Apple (NASDAQ:AAPL) has a suite of services to monetize the loyal customer base of its high-end hardware devices. One of these services include Apple Pay, a mobile payment service, facilitating in-person, online and in-app (iOS) payments. Apple’s financial services ventures have become important revenue-generators. The payment solutions trend towards Buy Now, Pay Later (BNPL) has pushed the tech behemoth to also enter the arena, with the launch of its ‘Apple Pay Later’. Apple’s move into a fintech business model that is yet to prove its sustainability raises questions over its long-term monetization plans in this space.
From Apple Pay to ‘Apple Pay Later’
It has been almost a decade since the tech giant introduced ‘Apple Pay’ as a way to monetize its installed base of hardware devices and make the Apple ecosystem stickier. Apple generates revenue from this service by charging card issuers an interchange fee of 0.15% on every transaction processed through Apple Pay, and is expected to generate revenue of around $4 billion in 2023.
The rising prevalence of BNPL over the last several years has inevitably forced various segments of the financial services industry, including banks and online payment processors, to roll out their own versions of the service and thereby keep up with changing consumer habits. Apple introduced ‘Apple Pay Later’ in June 2022, but its official launch has been delayed until 2023. The service enables users to pay for a purchased item in four instalments over a period of six weeks. A key aspect to note for shareholders is that Apple will be taking on credit risk to offer this service; a wholly owned subsidiary will be conducting the credit checks and issuing the short-term loans. The tech giant is indeed going a long way to keep consumers engaged and avoid losing Apple Pay users to firms like Affirm (AFRM), Klarna and PayPal (PYPL).
Before we proceed to evaluate the potential of ‘Apple Pay Later’, it is important to understand how typical BNPL firms make money. There are various forms of BNPL services, the most prevalent is the ‘pay in four instalments’ service, usually over a period of around six weeks. These short-term loans do not typically entail interest charges for consumers. Instead, BNPL firms charge retailers ‘merchant fees’, in the form of a few percentage points of the total order value facilitated through BNPL services, in exchange for improving the merchant’s conversion/ checkout rates through offering such convenient payment solutions to its customers and taking on credit risk. According to the Consumer Financial Protection Bureau, BNPL firms charge merchants “between 3% and 6%” of total order value.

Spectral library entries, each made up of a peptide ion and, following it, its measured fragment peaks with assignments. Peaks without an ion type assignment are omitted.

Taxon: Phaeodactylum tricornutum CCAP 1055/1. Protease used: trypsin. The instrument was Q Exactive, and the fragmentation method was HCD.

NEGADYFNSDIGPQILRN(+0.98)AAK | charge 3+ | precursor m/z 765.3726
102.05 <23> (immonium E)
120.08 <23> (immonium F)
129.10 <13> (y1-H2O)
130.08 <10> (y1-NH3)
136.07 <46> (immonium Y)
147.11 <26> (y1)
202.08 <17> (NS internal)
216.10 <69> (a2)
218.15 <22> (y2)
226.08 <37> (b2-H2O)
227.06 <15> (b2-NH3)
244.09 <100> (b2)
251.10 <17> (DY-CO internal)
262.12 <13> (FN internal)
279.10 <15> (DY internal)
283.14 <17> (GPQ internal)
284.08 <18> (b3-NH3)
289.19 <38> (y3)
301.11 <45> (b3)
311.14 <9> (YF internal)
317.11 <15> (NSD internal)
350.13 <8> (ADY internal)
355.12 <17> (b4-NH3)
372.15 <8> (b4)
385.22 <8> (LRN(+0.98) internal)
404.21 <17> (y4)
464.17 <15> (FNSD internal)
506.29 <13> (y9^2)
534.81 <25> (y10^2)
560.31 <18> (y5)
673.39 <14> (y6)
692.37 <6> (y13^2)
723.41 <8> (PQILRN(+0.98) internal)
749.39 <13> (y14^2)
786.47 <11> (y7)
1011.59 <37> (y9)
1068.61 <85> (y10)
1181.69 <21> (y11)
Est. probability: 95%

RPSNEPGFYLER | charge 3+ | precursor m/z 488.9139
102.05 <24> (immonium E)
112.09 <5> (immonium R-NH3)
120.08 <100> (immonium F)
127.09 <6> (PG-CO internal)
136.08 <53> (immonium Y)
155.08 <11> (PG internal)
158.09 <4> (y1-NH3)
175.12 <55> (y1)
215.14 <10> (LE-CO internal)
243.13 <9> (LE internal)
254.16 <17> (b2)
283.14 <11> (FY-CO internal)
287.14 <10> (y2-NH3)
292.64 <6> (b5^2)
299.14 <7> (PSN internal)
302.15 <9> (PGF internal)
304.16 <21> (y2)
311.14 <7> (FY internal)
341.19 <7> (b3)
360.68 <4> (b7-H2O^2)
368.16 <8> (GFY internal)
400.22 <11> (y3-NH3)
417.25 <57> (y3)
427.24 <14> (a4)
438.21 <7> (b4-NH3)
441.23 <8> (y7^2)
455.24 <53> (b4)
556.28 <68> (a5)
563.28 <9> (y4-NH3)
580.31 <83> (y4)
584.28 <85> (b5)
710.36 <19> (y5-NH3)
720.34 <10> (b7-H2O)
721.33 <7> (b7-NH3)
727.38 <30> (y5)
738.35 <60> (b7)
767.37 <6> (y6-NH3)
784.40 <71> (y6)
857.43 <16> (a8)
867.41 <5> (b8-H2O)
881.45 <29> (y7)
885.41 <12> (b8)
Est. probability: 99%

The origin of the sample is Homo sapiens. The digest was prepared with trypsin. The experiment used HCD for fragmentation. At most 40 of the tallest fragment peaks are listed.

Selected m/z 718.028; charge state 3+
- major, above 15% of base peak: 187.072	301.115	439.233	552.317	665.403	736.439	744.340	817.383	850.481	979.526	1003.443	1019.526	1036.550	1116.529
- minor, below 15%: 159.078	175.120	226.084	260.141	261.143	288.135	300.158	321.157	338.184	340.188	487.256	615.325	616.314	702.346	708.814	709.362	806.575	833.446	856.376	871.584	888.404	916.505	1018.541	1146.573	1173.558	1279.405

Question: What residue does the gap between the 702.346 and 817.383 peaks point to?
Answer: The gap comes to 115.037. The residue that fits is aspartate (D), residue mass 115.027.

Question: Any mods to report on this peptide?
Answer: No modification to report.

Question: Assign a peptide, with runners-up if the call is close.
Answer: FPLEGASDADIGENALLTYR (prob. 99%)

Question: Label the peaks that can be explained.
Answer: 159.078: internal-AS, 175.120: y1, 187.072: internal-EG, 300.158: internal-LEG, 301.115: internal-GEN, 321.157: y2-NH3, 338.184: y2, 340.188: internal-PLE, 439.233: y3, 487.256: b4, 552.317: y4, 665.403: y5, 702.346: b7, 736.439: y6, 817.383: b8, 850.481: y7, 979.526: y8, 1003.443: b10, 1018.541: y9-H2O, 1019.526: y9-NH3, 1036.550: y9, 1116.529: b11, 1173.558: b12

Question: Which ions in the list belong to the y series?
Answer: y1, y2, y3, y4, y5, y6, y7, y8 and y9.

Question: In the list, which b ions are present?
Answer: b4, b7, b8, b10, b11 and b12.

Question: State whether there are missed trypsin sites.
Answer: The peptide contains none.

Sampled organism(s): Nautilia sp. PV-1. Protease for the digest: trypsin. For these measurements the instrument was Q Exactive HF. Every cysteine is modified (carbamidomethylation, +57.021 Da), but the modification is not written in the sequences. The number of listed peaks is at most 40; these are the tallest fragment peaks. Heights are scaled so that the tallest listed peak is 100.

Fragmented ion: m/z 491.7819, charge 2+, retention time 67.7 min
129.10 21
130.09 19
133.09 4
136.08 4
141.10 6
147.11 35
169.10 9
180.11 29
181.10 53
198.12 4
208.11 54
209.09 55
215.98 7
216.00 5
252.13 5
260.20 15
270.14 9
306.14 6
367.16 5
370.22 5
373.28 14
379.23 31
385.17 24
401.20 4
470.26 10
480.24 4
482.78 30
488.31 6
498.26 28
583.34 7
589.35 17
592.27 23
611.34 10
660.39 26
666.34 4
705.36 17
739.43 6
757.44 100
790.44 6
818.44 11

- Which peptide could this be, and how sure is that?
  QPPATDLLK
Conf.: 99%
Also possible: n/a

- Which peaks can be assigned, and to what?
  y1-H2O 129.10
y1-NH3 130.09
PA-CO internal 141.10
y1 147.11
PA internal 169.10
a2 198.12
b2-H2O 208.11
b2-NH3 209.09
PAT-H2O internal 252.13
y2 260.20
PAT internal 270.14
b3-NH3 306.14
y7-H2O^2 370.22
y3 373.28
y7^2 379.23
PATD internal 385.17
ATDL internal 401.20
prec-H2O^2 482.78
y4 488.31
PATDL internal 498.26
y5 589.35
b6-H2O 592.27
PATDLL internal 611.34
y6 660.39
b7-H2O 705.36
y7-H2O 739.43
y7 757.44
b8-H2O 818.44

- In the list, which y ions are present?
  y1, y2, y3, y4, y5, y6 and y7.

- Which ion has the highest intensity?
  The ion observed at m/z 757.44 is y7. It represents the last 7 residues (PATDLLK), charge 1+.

The BNPL space is becoming increasingly crowded and competitive, shifting negotiation power in the hands of merchants, enabling them to encourage BNPL firms to lower the rates charged on purchases facilitated by them. As early as January 2022, Klarna CEO Sebastian Siemiatkowski claimed:
I wish I could convince them to pay 6% but it was a long time ago that I heard any deal quoted at those levels.
Apple’s negotiation power with merchants could differ from other BNPL players, depending on how well ‘Apple Pay Later’ penetrates across its installed base and becomes users’ preferred payment method. Nevertheless, the intensifying competitive pressures does subdue revenue potential from this service. The tech behemoth certainly has the robust balance sheet to enable the company to take on credit risk and engage in price competition. Last quarter, the company had a ‘Cash and Cash Equivalents’ position of $23.6 billion. The question is whether the credit risk is worth taking simply for the purpose of keeping users engaged with Apple Pay and generating (potentially diminishing) payment fees. Moreover, while the tech giant indeed benefits from an enormous cash balance, it is unclear as to what proportion of its balance sheet will be allocated towards facilitating short-term loans, and how much capital it will need to put aside to cover potential credit losses. If the use of ‘Apple Pay Later’ takes off across its growing installed base, there is a limit as to how much credit it can continue extending to users from its balance sheet. More importantly, it raises the question of whether this is the best use of its cash position, and whether that cash could be used more productively to augment the value proposition of the Apple ecosystem.
The dwindling merchant fees for BNPL firms has them exploring new monetization avenues, and Apple may have to follow suit if it indeed plans to become a serious contender in the industry.
Leveraging user activity data for targeted advertising
The proliferating use of BNPL services grants these firms access to a treasure of purchase history data across their user bases. This lucrative source of first-party data has enabled BNPL firms to monetize users through a new avenue, targeted advertising.